W.Green, G.Swanborough The Complete Book of Fighters
NIEUPORT 31 France
Developed in 1918 to a slightly later timescale than the Nie 29, the Nie 31 was a refined derivative of the earlier monoplane prototypes from which, configurationally, it differed primarily in having an enlarged spanwise auxiliary aerofoil surface. Technically a sesquiplane, but effectively a shoulder-wing monoplane, the Nie 31 (also referred to as the Nie 31 Rh indicating the engine type) was powered by a 180 hp Le Rhone 9R nine-cylinder rotary and was tested during the course of 1919. The wing, which was of exceptionally broad chord, incorporated substantial cut-outs at the trailing-edge roots to provide the pilot with a measure of downward view. The auxiliary surface braced beneath the fuselage provided attachment points for the inclined aerofoil-section wing bracing struts. It also enclosed the undercarriage axle and the upper portions of the wheels. The wooden monocoque fuselage was essentially similar to that of the Nie 29, and the intended armament consisted of two 7,7-mm Vickers guns. Development was abandoned despite excellent performance achieved on comparatively low power, possibly as a result of the rotary engine being by consensus passe by this time.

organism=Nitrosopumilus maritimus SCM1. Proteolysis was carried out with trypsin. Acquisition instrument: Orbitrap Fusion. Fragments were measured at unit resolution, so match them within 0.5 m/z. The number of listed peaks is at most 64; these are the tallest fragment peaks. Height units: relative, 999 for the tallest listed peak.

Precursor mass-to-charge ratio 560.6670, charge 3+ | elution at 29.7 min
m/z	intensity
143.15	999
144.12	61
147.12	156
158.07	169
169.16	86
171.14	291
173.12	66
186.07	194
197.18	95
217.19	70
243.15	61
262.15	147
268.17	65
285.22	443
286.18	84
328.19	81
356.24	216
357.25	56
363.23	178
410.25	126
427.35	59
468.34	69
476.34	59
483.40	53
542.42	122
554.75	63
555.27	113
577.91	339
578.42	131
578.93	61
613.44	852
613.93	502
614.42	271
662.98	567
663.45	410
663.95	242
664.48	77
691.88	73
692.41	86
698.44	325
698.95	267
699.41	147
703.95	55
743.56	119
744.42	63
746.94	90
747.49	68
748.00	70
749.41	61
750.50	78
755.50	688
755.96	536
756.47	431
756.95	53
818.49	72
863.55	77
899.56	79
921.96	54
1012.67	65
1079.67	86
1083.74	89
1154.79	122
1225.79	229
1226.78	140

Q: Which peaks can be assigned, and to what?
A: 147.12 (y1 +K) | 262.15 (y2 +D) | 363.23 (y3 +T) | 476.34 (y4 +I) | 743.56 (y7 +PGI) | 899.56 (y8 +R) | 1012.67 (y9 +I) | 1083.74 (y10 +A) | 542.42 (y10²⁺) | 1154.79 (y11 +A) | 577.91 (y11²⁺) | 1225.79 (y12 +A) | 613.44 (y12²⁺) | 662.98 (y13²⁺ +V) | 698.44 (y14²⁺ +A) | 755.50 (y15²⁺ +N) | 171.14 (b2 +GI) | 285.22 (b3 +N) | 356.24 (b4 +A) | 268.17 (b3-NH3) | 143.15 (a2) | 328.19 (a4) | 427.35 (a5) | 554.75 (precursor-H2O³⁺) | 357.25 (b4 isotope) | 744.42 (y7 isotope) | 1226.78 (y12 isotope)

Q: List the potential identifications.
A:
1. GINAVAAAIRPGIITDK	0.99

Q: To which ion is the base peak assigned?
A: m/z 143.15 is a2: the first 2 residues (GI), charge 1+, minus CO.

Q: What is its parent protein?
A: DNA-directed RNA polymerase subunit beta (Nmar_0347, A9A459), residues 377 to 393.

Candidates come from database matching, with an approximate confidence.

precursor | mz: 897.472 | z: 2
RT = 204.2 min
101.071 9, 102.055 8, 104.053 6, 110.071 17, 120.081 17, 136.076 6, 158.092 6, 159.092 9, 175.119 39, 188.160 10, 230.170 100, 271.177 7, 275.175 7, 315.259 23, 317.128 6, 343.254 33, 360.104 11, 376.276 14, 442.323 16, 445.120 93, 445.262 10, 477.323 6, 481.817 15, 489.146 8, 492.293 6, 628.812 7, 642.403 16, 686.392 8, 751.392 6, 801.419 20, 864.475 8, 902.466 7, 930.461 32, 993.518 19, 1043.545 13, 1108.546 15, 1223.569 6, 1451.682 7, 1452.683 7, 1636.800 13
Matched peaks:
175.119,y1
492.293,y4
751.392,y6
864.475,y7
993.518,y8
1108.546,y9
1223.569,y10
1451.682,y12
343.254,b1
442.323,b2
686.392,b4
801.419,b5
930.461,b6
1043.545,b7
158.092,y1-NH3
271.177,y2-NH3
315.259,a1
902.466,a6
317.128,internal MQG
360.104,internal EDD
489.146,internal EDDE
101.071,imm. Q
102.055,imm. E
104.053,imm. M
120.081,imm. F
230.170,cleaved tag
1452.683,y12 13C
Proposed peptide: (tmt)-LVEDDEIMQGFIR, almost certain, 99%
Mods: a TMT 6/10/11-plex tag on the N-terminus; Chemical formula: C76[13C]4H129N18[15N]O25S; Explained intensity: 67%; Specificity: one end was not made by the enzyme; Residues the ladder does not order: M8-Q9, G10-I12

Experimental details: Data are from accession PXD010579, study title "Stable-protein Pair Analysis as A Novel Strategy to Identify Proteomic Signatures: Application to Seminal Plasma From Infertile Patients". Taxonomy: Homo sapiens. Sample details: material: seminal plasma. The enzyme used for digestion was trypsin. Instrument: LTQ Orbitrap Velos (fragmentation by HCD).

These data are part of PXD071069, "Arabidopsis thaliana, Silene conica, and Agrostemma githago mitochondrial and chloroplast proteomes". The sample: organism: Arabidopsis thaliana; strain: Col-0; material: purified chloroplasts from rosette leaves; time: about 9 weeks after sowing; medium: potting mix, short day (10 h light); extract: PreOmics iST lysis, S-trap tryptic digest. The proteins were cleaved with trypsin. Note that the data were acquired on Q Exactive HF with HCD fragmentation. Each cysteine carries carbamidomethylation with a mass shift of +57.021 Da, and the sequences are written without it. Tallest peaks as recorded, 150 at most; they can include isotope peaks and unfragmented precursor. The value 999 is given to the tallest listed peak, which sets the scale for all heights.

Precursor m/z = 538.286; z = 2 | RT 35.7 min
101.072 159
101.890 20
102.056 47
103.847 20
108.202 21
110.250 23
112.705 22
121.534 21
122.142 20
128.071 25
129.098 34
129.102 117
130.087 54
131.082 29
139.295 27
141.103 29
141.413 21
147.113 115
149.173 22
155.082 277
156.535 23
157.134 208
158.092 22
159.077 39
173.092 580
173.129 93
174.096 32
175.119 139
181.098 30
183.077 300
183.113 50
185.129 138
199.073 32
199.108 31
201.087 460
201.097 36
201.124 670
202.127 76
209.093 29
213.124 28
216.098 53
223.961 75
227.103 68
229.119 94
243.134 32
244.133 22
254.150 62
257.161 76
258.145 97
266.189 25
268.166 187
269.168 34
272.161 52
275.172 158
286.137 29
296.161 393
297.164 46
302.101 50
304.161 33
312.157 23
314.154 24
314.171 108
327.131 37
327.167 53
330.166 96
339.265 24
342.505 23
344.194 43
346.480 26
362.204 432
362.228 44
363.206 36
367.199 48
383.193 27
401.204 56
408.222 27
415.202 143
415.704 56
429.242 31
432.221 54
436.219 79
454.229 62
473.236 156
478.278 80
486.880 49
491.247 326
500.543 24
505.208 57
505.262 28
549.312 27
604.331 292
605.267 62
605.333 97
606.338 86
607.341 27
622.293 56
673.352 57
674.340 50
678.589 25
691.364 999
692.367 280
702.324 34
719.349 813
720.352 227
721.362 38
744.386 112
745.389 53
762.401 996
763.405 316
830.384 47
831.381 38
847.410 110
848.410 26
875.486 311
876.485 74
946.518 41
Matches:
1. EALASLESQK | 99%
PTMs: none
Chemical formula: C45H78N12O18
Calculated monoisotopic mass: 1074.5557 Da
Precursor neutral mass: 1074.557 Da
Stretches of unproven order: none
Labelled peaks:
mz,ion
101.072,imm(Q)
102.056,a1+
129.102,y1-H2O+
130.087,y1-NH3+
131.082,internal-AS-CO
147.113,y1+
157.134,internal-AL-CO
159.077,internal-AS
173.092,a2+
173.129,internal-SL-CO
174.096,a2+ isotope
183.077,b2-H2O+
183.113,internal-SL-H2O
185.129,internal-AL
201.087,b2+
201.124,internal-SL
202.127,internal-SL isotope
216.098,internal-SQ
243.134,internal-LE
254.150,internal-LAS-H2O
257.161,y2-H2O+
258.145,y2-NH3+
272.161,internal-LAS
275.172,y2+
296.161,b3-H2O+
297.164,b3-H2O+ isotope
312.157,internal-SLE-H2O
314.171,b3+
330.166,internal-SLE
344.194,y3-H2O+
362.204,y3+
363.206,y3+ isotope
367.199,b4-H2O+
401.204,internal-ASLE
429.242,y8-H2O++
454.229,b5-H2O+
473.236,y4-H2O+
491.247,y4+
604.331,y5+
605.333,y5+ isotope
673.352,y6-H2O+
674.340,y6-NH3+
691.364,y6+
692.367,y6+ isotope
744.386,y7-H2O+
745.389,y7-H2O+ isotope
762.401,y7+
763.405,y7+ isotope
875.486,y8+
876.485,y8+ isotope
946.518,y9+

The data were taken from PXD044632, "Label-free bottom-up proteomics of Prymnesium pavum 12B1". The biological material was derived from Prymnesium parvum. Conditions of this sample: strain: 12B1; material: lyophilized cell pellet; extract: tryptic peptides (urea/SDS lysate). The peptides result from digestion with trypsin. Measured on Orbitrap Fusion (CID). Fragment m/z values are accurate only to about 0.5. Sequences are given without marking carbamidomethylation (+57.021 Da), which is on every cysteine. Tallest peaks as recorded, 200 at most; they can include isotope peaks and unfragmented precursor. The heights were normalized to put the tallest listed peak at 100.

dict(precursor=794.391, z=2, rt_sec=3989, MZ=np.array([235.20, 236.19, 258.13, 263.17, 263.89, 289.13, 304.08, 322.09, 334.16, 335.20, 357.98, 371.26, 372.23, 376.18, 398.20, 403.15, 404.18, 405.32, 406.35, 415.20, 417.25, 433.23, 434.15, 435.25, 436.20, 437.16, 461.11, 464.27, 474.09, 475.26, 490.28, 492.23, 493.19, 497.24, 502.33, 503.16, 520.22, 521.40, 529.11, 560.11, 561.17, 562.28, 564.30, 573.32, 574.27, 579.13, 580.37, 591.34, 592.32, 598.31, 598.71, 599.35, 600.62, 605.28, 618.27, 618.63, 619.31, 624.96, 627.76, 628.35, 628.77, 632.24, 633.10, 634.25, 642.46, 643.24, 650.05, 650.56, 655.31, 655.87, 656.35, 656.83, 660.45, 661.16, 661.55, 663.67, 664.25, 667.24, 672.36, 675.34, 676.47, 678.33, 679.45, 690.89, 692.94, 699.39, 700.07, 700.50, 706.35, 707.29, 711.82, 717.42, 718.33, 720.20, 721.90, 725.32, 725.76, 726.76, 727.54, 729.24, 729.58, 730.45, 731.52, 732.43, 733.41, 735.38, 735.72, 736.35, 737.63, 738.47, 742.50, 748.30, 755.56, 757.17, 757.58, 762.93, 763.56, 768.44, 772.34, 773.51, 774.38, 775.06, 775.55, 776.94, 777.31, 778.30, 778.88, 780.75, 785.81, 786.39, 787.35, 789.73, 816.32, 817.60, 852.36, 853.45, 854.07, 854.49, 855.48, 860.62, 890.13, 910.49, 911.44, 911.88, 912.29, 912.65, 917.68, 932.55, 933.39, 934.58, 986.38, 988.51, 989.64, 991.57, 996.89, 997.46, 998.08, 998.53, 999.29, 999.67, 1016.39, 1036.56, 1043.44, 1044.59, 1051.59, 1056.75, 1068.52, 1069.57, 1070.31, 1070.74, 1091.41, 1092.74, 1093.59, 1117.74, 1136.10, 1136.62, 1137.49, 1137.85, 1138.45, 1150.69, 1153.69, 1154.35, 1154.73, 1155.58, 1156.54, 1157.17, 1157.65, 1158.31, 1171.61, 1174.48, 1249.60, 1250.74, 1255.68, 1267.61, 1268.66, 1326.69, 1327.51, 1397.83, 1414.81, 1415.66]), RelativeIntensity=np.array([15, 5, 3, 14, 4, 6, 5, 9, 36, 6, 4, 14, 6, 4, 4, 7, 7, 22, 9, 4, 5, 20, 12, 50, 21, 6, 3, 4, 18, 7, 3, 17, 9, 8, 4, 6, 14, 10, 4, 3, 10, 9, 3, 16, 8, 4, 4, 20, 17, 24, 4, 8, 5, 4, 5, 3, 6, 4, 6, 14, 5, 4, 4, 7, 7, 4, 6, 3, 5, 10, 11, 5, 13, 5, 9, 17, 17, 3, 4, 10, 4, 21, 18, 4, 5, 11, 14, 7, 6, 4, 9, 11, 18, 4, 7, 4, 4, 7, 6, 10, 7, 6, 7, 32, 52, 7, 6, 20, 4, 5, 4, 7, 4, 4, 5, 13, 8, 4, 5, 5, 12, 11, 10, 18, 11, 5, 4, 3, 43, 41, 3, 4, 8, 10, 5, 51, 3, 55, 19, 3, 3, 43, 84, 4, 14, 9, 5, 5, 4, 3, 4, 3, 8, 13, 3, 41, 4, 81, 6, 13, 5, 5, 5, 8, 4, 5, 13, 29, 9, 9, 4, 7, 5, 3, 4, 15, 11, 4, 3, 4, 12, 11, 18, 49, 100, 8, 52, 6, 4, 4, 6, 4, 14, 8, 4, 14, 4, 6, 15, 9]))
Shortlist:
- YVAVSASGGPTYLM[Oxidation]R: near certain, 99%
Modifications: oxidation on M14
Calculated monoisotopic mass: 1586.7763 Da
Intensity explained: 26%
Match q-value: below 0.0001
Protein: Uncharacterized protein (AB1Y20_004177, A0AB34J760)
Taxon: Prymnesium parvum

Max speed, 143 mph (230 km/h).
Endurance, 2.0 hrs.
Empty weight, 1,102 lb (500 kg).
Loaded weight, 1,720 lb (780 kg).
Span, 28 ft 2 1/2 in (8,60 m).
Length, 21 ft 7 4/5 in (6,60 m).
Height, 7 ft 10 1/2 in (2,40 m).
Wing area, 193.76 sq ft (18,00 m2).